As a survivor of personal trauma, Britten understands the challenge of mastering fears--whether it's a fear of rejection, looking stupid, not getting the job, or not being good enough. With her acclaimed Fearless Living program, however, she has helped hundreds of thousands of people get unstuck, gain clarity of purpose, and take life-changing ...Read MoreAs a survivor of personal trauma, Britten understands the challenge of mastering fears--whether it's a fear of rejection, looking stupid, not getting the job, or not being good enough. With her acclaimed Fearless Living program, however, she has helped hundreds of thousands of people get unstuck, gain clarity of purpose, and take life-changing risks.Read Less
Fair in fair dust jacket. This is a used book. It may contain highlighting/underlining and/or the book may show heavier signs of wear. It may also be ex-library or without dustjacket. All orders are shipped the same or the next day.
Publishers Weekly, 2001-02-19 There's no denying Britten's earnestness, evinced in the powerful example of her personal transformation, years after a singularly horrific experience: at age 14, she watched her father kill her mother, then himself. By her account, Britten drowned her grief in self-defeating behavior for 20 years until she decided to make herself whole by exploring how others overcame legacies of shame and fear. Her observations led her to create the Fearless Living program, in which she works as a life and career coach. Britten defines fear generally as a self-esteem problem the conviction that one is "not good enough" that results in a range of unpleasant or harmful behavior from addictions to people pleasing to negativity. Tackling the problem in a simplistic way not grounded in a psychological context, she offers a collection of well-meaning, possibly beneficial exercises for gaining assertiveness, taking positive action, determining what triggers fear, etc. While many strategies seem worthwhile (building strong support networks, fostering self-acceptance, avoiding toxic people), the work feels too gimmicky to be persuasive as a cohesive program. Though the writing is aimed at a mass audience, unfortunately, Britten profiles subjects whose stories are less compelling than her own. (Apr.) Forecast: Britten's feel-good advice pales in comparison to Don Greene's highly disciplined Fight Your Fear and Win (see review, p. 81), which analyzes the components of successful behavior and appeals more directly to those who want to improve performance. Britten's sales may suffer accordingly. Readers interested in getting in touch with their essential nature , meanwhile, will find more insight in the intelligently written Finding Your Own North Star (Forecasts, Feb. 5). (c) Copyright PWxyz, LLC. All rights reserved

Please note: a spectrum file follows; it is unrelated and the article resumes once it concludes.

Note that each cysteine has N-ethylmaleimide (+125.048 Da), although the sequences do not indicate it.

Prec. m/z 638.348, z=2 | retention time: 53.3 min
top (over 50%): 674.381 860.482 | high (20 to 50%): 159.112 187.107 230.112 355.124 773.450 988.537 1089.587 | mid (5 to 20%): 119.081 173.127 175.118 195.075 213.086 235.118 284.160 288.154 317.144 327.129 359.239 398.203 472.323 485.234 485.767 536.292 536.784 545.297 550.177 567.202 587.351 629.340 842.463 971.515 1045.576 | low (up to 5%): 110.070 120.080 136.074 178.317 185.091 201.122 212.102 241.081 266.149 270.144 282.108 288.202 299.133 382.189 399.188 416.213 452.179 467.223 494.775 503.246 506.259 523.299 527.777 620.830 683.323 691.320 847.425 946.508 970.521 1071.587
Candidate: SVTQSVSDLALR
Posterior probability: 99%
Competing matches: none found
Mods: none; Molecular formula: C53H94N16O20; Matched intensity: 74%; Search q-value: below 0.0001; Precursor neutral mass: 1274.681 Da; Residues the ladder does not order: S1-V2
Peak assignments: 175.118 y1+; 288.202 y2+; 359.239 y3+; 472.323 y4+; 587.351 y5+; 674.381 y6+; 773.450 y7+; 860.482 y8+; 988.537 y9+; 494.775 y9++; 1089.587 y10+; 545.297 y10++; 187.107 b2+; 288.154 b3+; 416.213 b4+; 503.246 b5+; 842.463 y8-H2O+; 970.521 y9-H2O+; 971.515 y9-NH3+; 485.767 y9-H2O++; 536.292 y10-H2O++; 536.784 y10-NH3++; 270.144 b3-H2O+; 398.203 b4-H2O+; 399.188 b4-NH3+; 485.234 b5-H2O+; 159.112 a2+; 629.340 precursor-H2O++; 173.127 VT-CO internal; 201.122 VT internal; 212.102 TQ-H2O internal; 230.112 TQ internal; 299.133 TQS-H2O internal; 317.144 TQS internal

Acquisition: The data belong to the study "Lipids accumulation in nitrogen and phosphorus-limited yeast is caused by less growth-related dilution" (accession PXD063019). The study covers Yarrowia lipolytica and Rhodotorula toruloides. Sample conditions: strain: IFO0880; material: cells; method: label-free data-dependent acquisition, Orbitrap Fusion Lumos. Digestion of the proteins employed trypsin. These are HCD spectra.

Copyright in bibliographic data and cover images is held by Nielsen Book Services Limited, Baker & Taylor, Inc., or by their respective licensors, or by the publishers, or by their respective licensors. For personal use only. All rights reserved. All rights in images of books or other publications are reserved by the original copyright holders.